When specifying hydraulic hose, you need to fully analyze the application first and foremost. The application determines how your hose assembly is going to be used, which has a direct impact on hose selection.
Every manufacturer offers hoses based on specific applications such as for suction and return, phosphate ester, low temperature, transportation, marine, refrigerant, and oil and gas. However, when it comes to hydraulic hose in general, certain aspects of a hose could be preferred due to the application requirements. Click here for hydraulic hose suggestions based on certain applications.
For instance, if you have a tight bend radius requirement for the application, you typically need a hose that has half the radius of bending or more. Hoses with a half bend radius not only allow you to fit a hose into a tighter space, but they have a high bend rate. Bend rate refers to the general flexibility and the fatigue, how many times the hose can bend through an arc without failing early. As you may know, with any kind of steel braided wire, even rubber, the more you flex it back and forth, the quicker it will fatigue. Parker’s Hose Products Division offers a full line of hydraulic hoses designed for one-half SAE bend radius such as the 787 and 797.
There are also external conditions you need to consider for the application. Is there risk of abrasion? Most hose has a neoprene outside, but if you have hoses that will inevitably rub against materials, against machinery, against the jib or boom, any application where it can rub back and forth, a high abrasion carcass is a good way to go. Hydraulic hoses tend to fail by rubbing on the outside until they wear through the outer wall into the braiding. Eventually, they wear enough that the hose can no longer contain pressure. This is when you get a hose burst. So, for applications where hoses will encounter rubbing or abrasive surfaces, consider choices that offer enhanced cover options such as Tough and Super Tough. Utilizing a Tough Cover or Super Tough Cover simplifies an assembly by eliminating the need for any additional protective sleeving.
Specific environment conditions such as ultraviolet rays, ozone, sea water, chemical agents and other aggressive elements can degenerate the hose prematurely. You need to determine if there is something caustic in the environment that can cause fluid to permeate through the outer carcass of the hose and perhaps rust, corrode or breakdown the layers of spiral or winding around the reinforcement. You may need a hose with synthetic material that will not rust and is non-reactive against the ambient conditions.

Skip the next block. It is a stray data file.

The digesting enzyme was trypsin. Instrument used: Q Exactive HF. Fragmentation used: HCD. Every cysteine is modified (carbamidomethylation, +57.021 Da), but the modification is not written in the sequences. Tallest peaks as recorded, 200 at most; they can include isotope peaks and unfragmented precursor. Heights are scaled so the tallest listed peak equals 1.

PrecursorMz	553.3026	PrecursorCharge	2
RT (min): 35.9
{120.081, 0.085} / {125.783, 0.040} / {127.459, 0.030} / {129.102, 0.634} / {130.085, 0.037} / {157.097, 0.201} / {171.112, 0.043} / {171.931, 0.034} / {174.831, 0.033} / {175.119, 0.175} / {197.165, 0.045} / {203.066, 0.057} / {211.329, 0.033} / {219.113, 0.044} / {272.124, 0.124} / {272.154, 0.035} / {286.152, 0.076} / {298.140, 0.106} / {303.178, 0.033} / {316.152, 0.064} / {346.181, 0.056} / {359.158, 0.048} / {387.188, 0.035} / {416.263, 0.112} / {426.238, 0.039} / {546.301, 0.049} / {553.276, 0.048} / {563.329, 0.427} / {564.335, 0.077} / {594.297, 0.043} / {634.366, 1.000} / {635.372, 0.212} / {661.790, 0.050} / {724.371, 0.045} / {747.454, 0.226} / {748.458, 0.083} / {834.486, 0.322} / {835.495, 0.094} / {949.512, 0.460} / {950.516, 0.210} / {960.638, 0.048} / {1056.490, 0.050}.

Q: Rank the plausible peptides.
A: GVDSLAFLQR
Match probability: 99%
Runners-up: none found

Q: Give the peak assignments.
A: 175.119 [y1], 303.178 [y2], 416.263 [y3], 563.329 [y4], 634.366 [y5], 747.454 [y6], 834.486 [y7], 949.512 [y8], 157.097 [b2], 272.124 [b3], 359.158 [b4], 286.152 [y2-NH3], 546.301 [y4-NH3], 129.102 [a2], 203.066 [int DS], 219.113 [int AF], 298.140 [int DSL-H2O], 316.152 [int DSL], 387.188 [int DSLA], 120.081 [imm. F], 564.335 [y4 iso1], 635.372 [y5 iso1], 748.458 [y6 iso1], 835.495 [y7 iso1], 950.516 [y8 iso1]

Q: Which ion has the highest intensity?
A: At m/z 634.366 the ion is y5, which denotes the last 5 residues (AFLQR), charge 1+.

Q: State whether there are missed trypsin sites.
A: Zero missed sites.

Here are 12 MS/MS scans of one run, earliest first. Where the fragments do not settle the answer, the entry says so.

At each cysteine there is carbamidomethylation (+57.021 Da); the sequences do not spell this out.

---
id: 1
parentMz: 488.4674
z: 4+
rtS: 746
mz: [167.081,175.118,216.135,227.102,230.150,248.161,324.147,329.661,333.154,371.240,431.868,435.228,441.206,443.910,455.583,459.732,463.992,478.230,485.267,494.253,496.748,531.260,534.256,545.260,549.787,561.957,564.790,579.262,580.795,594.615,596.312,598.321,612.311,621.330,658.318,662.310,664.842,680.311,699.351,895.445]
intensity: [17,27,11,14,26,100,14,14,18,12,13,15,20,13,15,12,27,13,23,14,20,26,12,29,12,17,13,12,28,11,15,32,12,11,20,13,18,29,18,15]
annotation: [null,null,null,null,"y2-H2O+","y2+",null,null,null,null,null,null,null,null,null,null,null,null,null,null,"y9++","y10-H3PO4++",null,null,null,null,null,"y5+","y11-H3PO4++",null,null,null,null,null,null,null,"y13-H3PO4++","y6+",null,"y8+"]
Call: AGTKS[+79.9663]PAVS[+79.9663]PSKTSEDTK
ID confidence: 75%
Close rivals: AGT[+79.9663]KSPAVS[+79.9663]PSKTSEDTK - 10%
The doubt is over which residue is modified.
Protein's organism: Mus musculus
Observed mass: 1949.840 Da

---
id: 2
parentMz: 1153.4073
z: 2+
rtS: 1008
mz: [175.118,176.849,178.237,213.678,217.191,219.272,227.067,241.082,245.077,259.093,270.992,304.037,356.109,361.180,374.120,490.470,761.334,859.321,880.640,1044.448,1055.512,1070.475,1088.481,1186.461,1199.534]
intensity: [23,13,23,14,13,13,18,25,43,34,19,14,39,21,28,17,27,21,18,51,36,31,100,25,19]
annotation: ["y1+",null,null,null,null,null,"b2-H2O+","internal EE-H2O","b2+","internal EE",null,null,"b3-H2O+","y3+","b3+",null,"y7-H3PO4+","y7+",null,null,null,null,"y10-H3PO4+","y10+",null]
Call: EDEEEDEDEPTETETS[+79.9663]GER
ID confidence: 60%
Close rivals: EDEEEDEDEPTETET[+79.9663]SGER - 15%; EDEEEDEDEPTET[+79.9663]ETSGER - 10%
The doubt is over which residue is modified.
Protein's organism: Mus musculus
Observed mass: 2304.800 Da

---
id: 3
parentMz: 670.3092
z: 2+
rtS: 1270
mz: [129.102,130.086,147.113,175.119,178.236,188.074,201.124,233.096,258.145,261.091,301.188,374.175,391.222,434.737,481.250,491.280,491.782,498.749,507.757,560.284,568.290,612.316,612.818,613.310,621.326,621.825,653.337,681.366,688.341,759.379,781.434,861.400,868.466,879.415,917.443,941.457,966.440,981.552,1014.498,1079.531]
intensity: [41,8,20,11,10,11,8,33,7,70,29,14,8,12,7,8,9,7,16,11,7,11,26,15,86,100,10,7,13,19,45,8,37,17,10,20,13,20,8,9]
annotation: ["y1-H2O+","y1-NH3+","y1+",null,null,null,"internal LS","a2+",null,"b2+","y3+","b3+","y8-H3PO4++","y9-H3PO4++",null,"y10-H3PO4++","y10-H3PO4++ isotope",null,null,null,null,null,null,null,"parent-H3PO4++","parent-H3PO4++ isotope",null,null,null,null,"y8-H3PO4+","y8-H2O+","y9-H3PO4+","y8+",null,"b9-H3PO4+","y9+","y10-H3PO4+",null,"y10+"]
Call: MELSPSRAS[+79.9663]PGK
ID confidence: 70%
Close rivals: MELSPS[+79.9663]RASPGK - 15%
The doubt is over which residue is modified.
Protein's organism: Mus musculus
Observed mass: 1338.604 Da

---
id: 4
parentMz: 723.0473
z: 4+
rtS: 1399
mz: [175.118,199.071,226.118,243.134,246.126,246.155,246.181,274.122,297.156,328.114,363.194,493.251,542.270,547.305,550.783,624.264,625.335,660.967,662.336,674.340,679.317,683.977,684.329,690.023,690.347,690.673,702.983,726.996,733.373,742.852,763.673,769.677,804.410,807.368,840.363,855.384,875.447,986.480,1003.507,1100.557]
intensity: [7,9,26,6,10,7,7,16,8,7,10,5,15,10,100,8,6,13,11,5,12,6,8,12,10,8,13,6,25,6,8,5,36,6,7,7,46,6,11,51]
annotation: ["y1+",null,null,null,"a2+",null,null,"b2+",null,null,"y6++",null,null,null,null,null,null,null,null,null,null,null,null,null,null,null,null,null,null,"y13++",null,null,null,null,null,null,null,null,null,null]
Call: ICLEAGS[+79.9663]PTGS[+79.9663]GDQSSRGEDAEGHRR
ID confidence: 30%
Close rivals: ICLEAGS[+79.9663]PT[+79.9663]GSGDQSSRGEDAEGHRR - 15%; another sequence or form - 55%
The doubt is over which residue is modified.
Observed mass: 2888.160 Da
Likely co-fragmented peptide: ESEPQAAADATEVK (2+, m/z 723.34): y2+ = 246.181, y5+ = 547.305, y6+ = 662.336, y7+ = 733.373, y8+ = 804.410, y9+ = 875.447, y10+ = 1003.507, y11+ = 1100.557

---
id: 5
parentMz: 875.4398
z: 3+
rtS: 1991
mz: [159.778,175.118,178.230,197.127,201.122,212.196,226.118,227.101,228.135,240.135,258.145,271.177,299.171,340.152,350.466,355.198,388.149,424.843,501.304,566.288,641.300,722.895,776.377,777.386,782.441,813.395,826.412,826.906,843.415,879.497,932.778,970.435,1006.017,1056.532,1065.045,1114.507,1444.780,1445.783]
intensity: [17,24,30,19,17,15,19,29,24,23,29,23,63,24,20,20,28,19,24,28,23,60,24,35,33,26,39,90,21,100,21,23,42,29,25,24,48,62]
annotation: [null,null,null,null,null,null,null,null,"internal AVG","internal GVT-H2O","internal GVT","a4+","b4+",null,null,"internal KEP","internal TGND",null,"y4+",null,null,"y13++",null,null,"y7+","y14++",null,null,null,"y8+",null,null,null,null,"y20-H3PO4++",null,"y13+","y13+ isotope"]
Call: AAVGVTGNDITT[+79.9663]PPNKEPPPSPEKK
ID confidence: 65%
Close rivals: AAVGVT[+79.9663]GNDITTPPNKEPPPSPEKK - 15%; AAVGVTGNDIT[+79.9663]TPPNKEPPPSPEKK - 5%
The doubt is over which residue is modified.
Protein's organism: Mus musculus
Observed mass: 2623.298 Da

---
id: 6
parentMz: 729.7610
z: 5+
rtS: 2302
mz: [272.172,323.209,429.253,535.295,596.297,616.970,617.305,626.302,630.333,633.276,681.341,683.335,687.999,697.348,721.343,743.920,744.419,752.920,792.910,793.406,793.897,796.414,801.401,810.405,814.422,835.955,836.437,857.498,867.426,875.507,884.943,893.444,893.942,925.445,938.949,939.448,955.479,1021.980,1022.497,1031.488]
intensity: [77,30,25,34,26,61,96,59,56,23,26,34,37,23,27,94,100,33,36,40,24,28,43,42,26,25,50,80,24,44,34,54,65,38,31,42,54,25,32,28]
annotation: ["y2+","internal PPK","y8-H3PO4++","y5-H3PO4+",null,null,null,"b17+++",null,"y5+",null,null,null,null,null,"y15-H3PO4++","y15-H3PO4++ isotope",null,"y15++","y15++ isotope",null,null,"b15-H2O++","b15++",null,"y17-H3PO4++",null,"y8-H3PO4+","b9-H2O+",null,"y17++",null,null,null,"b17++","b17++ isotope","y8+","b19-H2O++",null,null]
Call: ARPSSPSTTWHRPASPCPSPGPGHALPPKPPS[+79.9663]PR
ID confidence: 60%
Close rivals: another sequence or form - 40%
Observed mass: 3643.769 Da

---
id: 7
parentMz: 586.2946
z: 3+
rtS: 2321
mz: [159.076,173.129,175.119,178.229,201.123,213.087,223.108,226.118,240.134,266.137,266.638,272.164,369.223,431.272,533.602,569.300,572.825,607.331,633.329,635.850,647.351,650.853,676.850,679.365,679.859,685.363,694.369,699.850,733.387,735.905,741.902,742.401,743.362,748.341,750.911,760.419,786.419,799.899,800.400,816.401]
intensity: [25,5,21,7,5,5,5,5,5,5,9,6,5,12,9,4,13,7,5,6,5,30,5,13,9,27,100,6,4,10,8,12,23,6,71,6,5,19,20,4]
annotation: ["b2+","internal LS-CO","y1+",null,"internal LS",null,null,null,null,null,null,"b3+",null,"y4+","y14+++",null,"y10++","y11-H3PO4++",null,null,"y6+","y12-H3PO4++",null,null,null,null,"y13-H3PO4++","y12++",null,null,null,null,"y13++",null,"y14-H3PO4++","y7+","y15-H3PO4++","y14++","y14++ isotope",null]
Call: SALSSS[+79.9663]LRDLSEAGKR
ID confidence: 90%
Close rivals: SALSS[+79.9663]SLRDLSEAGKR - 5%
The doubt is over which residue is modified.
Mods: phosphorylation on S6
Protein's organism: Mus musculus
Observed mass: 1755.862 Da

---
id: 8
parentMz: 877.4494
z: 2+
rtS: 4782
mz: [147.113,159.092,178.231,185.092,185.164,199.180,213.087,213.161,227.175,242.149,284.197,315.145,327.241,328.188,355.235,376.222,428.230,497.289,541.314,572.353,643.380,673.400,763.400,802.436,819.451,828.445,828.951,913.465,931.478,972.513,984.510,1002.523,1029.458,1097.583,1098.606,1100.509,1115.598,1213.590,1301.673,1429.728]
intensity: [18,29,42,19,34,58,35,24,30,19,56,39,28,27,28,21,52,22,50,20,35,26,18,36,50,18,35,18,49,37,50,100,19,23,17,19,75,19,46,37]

The temperature requirement for the application is another environmental factor to consider. Manufacturers design hoses for specific operating temperature ranges, and there are versions that operate at temperatures as low as -70°F and as high as +302°F. It is important to remember that some media can increase or decrease the effects of temperature on the hose and the maximum rated temperature of a hose is specific to the media.
When identifying all aspects of the application, you must consider the chemical compatibility requirements of the hose inner tube, cover, fittings and O-rings. For instance, you might have an unusual fluid that requires a specific rubber compound. Usually mineral-based hydraulic fluid is compatible with most types of hose. The majority of hydraulic hose has a nitrile interior with a neoprene outside, but it is important to consider the chemical compatibility requirements of the application when selecting a hose. Each manufacturer should have a document regarding chemical resistance for each of the hydraulic hose and fittings they manufacture. Click here to reference Parker's media guidelines in regards to chemical resistance.
Consider the surrounding environment of the application. The image at the top of this article displays an electrical boom truck. You can imagine that any opportunity to conduct electricity back through the machine or to an individual needs to be reduced for this type of application, and the hydraulic hose used should be constructed of a synthetic material that is non-conductive.
Finally, when selecting your hose, if your application requires all equipment to meet certain regulatory standards such as SAE, ISO, USCG, EN/DIN, ABS, MSHA, DNV, Lloyd’s Register, etc, then it is important that the hydraulic hose assemblies within the equipment also meet these standards.
Article contributed by Kyri McDonough, marketing services manager at Hose Products Division, Parker Hannifin.
Other related topics on hydraulic hose, hose application, and selection criteria:
The Love-Hate Relationship Between Hydraulic Hose and Chemical Compatibility
Decoding a Hydraulic Hose Layline
Five Most Important Factors You Need to Consider for Hydraulic Fittings
Hydraulic Hose 101: Fast Facts
Successful Hydraulic Hose Assembly Starts Here
Going to Extremes: A Closer Look at Hydraulic Hoses